As US household debt rises and wages stagnate, millions of Americans are tapping into home equity to keep up with day-to-day expenses.
Twenty-four million homeowners believe borrowing against home equity is an acceptable way to cover regular bills, according to a Bankrate.com report. Cash-strapped millennials, low earners and the less educated were most likely to think home equity offered an appropriate solution to ordinary bills.
“Regular household bills should be funded by a regular household income, not home equity,” said Greg McBride, chief financial analyst at Bankrate.com.
“Wage growth has been elusive, but rising household expenses have not. And now home equity is being seen as a lifeline for those who are strapped for money with little wiggle room.”
The study, conducted by research firm GfK, surveyed a national sample of 1,000 American adults — 719 of whom were homeowners —from September 7-9.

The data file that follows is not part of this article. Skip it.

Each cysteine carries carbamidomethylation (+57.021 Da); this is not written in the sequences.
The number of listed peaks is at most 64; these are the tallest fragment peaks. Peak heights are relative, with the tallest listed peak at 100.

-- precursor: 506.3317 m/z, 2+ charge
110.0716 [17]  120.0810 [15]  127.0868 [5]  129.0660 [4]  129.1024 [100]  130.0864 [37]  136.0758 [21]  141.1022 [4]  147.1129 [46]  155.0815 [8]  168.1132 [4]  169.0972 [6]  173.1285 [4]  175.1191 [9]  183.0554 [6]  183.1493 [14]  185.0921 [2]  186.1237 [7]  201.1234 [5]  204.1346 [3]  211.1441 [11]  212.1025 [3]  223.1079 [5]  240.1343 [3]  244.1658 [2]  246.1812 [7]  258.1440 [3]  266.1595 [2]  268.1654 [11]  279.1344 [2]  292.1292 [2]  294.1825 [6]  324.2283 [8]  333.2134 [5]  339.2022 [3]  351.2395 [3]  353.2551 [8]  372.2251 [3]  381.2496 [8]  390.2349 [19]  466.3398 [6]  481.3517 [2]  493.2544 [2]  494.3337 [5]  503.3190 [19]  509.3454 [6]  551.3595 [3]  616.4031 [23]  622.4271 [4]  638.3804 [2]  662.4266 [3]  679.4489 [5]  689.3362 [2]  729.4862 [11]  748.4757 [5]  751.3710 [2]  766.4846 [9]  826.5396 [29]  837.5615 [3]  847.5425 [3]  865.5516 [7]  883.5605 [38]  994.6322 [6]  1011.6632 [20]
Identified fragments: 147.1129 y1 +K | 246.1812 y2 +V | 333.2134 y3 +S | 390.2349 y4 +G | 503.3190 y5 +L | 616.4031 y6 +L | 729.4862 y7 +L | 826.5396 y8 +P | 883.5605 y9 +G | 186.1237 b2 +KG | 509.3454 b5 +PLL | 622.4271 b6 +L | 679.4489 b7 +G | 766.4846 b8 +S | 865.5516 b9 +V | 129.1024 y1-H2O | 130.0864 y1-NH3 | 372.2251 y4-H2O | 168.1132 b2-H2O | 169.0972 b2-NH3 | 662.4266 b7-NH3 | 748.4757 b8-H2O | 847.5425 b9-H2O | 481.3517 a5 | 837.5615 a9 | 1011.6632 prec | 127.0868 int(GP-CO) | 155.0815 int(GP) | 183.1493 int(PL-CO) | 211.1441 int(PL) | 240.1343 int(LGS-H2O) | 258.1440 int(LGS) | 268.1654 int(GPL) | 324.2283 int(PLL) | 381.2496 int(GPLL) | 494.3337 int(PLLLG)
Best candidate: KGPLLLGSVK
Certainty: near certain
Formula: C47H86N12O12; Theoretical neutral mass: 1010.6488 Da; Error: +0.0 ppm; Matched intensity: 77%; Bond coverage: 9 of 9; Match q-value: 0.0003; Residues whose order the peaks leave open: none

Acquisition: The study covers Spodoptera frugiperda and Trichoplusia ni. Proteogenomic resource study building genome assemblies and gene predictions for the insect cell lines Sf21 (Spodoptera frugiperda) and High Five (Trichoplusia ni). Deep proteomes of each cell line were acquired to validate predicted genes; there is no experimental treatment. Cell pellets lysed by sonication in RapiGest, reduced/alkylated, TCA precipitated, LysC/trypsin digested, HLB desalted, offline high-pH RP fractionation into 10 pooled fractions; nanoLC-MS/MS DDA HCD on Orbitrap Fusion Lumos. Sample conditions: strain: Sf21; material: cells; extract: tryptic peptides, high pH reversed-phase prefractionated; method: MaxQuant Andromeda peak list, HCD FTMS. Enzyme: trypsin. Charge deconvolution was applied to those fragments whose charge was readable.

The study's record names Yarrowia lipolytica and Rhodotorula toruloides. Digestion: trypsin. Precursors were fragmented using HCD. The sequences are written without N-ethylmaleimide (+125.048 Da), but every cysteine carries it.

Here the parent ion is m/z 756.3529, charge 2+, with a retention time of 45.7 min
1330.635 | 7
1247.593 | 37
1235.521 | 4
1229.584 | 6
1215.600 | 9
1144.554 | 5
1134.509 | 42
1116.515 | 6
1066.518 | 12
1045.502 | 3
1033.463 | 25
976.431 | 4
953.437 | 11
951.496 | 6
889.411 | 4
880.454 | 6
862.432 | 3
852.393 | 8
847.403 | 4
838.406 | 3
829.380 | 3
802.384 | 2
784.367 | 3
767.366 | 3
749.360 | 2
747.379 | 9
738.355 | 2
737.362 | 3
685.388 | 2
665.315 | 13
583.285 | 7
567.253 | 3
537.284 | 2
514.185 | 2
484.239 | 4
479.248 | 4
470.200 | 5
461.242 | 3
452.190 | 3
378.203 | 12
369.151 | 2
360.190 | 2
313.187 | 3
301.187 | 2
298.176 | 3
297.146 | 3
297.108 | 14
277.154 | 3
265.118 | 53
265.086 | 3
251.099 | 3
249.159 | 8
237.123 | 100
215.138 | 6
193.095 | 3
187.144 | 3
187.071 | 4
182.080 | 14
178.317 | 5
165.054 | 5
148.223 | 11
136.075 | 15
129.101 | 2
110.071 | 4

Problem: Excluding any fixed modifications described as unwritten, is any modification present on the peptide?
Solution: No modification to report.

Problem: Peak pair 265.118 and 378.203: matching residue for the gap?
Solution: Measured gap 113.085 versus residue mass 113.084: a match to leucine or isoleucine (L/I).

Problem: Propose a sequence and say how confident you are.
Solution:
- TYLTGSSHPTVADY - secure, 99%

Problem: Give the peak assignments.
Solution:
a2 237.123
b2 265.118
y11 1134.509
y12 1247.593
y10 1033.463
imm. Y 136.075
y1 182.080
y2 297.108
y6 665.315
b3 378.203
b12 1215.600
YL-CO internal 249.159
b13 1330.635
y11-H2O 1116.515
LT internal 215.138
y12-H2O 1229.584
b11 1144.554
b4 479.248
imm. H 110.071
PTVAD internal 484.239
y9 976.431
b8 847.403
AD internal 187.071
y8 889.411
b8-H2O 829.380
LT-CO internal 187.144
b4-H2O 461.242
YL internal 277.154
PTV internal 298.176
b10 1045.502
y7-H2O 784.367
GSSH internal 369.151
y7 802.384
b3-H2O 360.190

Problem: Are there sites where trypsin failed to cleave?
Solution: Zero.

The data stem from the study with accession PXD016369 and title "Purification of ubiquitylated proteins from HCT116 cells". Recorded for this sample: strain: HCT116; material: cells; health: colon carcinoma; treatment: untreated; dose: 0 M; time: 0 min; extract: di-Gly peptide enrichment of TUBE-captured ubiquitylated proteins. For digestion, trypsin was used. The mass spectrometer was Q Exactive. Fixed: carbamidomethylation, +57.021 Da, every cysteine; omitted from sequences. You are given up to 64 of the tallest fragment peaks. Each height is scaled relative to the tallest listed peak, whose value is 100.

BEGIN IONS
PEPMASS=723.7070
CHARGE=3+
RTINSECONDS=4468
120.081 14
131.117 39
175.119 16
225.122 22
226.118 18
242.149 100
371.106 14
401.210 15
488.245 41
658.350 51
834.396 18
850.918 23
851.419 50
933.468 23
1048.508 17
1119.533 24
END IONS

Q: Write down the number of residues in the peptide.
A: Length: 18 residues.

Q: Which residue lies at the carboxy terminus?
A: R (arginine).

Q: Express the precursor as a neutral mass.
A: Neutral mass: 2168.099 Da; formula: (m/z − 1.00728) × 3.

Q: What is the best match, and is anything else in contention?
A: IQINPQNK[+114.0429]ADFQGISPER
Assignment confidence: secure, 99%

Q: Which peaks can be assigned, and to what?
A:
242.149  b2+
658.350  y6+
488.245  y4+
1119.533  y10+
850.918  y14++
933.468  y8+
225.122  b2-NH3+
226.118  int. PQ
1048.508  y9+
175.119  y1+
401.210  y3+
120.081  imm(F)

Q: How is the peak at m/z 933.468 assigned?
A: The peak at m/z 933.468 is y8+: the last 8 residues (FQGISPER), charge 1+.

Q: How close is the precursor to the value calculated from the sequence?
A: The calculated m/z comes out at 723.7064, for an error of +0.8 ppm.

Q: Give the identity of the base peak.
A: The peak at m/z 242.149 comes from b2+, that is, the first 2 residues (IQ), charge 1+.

Almost 1 in 3 homeowners who earn less than $30,000 per year said it’s OK to tap into home equity to cover their everyday bills, more than triple those who make $75,000 or more. Twenty-one percent of those with no more than a high school diploma agreed, nearly doubling those who have a college degree. And 22 percent of millennials also felt home equity was an appropriate resource for paying bills, compared with only 12 percent of older Americans.
“These people are living paycheck to paycheck with little or no emergency savings — and they’re scraping up money any way that they can,” said John Hope Bryant, chief executive officer and founder of Promise Homes Co., a property asset manager that offers affordable housing to families.
Almost 1 in 4 Americans have no such savings, according to a June Bankrate.com study. But even cash-strapped homeowners are more fortunate than many, Bryant said, since US homeownership has fallen to the lowest rate in more than 50 years. About 3 in 4 homeowners said home improvements or repairs are an appropriate reason to borrow from home equity.